Achieving product market fit is one of the first goals an early-stage startup needs to accomplish. For the company to survive, it needs to prove its product will appeal to enough people and begin to bring in money. The agile startup methodology will get you to that point. By running your core business assumptions through a series of experiments, you can better design your product for your target audience.

However, traveling down the right path means nothing if you can't measure how far you've progressed. So the big question is: When do you know that you've finally achieved product market fit? What metrics do you use to determine you've reached your goal?

Knowing that will allow you to move on to the next phase of your startup. But first, let's break down what product market fit actually is:

What constitutes product market fit?

The term was created in 2007 by Marc Andeerssen. He defines product market fit as "being in a good market with a product that can satisfy that market." Basically, you need a market that's large enough and a product that fulfills a need of that market.

By sticking to the agile process, you should be able to develop the second factor. At my company Coplex, a startup development studio, it's clear we've adequately addressed the market's needs once we've validated core assumptions of the startups we work with. After testing aspects of the product and seeing what sticks and resonates with the target audience, we're left with the fundamental features we need to satisfy the market. That alone may or may not be enough to make the company profitable, but at least there's a proven need and interest in the product.

The second aspect of product market need -- having a good market -- means different things for different companies. At its core, it means that a large enough market exists to sustain the business. However, the defining characteristics of each market is different. Again, you learn what makes your market unique by testing assumptions. By doing that, you learn key details like the age of your market, their economic standing, how big it is, etc. All of those factors affect product market fit.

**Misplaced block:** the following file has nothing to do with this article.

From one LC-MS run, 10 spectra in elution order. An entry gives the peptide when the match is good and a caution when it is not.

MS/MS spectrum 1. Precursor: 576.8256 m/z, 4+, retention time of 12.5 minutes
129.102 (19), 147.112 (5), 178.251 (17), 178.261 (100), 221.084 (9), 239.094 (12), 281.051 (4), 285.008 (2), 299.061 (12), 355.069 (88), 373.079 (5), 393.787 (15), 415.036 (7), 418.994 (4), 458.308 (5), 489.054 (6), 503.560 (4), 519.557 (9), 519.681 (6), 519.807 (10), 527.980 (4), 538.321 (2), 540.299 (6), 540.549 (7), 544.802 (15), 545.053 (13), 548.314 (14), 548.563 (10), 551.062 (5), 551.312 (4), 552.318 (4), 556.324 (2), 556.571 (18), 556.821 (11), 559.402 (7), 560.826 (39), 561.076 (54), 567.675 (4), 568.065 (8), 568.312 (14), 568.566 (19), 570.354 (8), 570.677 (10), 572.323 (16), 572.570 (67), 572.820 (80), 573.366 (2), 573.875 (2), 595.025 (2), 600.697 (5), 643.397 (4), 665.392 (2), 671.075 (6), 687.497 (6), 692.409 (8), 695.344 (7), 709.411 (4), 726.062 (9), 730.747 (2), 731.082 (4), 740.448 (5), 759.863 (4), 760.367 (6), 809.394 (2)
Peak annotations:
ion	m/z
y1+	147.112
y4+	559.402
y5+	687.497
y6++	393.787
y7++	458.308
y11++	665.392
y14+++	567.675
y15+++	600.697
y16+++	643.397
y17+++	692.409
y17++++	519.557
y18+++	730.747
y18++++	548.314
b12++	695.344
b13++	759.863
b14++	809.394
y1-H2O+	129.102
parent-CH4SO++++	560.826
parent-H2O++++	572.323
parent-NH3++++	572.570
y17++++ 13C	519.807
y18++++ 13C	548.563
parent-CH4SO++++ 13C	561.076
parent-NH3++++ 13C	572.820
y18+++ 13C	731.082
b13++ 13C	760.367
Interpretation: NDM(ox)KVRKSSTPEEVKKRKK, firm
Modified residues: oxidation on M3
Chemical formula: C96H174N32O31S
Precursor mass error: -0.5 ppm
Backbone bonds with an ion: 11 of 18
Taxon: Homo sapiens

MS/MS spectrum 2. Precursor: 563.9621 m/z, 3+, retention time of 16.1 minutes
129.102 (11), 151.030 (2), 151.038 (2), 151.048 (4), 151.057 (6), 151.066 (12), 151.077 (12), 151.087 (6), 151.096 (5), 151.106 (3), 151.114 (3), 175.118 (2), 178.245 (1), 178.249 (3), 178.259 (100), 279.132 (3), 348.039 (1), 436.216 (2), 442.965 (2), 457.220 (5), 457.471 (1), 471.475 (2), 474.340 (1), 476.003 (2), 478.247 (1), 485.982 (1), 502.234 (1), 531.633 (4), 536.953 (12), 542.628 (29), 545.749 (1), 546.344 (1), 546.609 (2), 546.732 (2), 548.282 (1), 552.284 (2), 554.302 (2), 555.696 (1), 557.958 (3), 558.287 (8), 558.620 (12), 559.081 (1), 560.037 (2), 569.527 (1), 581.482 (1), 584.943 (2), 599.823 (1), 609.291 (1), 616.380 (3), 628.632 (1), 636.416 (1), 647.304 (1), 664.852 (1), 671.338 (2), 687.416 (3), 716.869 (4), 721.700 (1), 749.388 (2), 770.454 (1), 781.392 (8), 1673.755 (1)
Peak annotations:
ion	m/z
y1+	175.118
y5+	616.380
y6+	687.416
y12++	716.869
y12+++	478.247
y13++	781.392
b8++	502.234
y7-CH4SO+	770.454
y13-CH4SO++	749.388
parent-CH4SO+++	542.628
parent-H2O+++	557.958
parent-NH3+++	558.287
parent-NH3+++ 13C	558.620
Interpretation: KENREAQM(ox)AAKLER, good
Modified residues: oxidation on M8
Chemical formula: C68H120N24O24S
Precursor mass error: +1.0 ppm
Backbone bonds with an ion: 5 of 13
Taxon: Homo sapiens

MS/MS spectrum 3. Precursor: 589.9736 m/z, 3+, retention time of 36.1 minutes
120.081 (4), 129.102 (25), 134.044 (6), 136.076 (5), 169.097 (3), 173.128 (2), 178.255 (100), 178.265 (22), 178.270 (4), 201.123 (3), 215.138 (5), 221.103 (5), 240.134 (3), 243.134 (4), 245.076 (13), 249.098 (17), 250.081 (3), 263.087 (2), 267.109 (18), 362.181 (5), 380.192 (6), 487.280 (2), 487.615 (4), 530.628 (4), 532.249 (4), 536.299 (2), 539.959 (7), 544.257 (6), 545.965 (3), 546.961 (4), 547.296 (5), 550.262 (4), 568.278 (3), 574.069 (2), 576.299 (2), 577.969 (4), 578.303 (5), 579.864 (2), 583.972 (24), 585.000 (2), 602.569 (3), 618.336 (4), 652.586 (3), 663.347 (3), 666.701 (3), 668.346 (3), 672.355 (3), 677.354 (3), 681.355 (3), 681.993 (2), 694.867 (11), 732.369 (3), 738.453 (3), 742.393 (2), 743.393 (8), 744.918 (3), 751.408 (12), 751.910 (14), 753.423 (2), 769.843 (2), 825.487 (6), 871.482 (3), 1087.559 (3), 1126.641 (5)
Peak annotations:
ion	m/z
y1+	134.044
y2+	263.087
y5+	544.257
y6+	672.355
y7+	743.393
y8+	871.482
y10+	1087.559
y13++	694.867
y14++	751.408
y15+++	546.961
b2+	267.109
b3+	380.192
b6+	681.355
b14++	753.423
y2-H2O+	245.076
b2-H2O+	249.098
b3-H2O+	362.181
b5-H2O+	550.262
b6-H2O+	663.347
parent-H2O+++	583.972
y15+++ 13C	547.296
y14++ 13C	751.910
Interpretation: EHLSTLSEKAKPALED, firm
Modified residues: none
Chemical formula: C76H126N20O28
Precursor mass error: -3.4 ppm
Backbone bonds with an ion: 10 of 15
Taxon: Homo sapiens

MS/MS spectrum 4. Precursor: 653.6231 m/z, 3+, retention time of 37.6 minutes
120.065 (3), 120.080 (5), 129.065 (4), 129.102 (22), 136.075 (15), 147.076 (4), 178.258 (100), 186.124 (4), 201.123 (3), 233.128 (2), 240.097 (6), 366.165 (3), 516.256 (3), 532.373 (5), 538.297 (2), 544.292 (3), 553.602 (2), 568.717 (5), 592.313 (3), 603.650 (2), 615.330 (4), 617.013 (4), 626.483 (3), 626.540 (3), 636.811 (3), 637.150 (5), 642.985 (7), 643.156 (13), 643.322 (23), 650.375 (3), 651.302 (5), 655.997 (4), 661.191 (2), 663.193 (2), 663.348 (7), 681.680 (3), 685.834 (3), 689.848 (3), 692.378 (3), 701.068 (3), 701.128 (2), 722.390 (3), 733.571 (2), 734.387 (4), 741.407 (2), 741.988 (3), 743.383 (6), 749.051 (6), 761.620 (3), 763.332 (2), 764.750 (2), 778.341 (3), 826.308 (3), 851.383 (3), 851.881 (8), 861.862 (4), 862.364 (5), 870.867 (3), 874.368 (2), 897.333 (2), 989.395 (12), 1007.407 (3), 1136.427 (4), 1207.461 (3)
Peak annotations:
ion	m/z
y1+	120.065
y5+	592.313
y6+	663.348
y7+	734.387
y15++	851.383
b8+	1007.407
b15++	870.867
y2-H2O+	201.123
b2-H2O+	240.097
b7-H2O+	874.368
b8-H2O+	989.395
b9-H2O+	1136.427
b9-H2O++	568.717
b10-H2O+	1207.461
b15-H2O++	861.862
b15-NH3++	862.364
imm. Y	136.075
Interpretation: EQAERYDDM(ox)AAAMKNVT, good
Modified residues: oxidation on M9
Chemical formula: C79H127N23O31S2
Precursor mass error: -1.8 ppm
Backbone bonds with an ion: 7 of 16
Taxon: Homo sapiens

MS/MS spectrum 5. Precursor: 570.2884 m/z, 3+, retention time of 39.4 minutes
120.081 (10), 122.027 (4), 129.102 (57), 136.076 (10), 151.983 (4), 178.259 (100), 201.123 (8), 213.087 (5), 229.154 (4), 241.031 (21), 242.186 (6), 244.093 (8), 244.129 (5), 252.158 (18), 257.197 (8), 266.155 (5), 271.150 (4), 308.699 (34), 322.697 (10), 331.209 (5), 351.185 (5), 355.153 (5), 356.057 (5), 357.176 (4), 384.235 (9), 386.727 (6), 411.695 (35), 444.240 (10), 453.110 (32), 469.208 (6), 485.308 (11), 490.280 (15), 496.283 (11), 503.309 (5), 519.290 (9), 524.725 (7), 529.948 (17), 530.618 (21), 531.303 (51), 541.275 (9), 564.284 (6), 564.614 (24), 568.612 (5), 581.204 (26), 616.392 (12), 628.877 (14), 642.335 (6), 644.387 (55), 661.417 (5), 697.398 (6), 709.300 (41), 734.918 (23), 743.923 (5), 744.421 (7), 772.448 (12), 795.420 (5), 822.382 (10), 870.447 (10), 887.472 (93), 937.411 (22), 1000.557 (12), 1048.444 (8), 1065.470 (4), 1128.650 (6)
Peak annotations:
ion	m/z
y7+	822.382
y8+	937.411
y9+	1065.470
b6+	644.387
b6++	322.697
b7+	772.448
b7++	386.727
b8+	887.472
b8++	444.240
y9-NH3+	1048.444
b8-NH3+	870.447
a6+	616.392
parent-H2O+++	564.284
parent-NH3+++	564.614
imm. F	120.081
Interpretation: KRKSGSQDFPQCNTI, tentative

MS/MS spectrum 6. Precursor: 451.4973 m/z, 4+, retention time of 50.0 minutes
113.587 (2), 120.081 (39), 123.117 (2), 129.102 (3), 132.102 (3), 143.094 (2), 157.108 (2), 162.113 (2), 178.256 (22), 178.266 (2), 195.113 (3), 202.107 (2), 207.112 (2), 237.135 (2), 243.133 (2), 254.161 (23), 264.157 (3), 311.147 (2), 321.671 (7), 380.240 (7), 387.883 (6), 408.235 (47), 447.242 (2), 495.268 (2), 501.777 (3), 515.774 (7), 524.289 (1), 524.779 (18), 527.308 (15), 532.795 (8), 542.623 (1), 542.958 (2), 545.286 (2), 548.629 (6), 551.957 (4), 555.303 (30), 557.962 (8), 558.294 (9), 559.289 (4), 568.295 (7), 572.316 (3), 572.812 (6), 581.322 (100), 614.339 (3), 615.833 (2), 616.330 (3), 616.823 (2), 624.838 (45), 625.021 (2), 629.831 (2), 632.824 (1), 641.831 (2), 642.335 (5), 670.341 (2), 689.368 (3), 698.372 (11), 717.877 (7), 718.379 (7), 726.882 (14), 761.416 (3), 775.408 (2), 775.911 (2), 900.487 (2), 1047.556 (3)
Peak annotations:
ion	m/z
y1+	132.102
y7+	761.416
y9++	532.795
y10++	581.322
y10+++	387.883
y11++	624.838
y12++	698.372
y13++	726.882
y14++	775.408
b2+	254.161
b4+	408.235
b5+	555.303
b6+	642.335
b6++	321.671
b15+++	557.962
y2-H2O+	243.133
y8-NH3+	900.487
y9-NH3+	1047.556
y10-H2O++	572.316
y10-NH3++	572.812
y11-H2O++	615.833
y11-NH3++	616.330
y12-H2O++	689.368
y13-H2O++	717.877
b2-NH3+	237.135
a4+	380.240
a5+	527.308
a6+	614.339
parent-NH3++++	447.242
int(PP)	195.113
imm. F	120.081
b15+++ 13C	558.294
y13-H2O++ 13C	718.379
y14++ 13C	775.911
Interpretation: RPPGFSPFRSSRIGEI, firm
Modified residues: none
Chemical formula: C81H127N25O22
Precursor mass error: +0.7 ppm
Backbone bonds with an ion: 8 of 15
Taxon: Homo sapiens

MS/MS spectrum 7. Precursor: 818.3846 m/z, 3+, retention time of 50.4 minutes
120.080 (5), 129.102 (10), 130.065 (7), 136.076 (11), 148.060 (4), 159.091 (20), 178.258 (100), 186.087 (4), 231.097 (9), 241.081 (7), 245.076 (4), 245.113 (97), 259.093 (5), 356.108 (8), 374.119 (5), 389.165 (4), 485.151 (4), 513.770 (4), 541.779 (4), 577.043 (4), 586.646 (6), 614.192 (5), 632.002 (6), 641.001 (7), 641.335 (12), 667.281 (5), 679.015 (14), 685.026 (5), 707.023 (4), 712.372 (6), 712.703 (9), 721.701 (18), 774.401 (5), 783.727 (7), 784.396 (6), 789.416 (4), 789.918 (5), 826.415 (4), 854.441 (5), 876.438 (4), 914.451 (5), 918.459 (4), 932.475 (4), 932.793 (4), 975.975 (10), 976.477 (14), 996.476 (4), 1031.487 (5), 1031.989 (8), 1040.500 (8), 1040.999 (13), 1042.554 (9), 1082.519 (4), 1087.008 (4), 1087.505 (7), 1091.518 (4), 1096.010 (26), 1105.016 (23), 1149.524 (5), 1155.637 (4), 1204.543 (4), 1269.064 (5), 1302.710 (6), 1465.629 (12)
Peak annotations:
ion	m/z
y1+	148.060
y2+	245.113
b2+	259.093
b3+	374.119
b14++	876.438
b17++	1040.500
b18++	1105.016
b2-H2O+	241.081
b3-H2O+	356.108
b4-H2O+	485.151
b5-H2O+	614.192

Once those two factors are in place, however, you can use what you've learned to craft a business strategy to strengthen your product market fit. You do that by finding a way to bring the market and product together. And you measure your progress in that venture with the following tests:

1. Survey customers

Word of mouth can have a huge impact on the success -- or failure -- of a new company. What your customers or users tell others about your product matters. And that's why you need to track and follow the feelings and conversation surrounding the company.

Ask your customers to fill out a survey that will give you insight into their thoughts on your product. Get their feedback on the user experience and satisfaction and track their responses over time. This will show you trends in how your market is relating to your company. You'll be able to see what is making them loyal customers or what is pushing them toward a competitor.

Josh Pigford of Baremetrics suggests asking customers one key question: How would you feel if you could no longer use this product? If most respondents say they'd be very disappointed if the product disappeared, you've reached product market fit. However, if no one would miss it, you have more work to do.

2. Track customer behavior

How customers or users use or interact with your product or website can reveal a lot. It's especially valuable insight for companies that rely on a well-functioning UX. If people are spending short or inconsistent amounts of time using your product, there's something wrong.

Look for patterns in how long users stick with your product. If you see that people are dropping off as customers after a certain period of time, focus on what could be triggering that. Find out what's causing the market to disconnect from the product. Remember to use the same process you did to develop your minimal viable product: iteration. Look at customer behavior and adjust your assumptions accordingly. That way, you can figure out the missing pieces.

3. Consider your customer acquisition cost

The less money you need to spend to convince people to become a customer, the better your product market fit is. On the other hand, if your customer acquisition costs are extremely high, it's not quite as obvious why your product should matter to people.

At the beginning, these costs will be higher since you need to invest more money into educating people about the company and product. Once that ball is rolling, you should see acquisition costs drop. That will show you've refined your product market fit.

Nothing is ever perfect. There are always improvements to be made. But that takes time and resources that most startups don't have. So instead of shooting for perfection, aim for product market fit. And once these metrics have proven you've achieved that, it's time to take your company to the next level.

What are some other ways to prove your company has product market fit? Share in the comments below!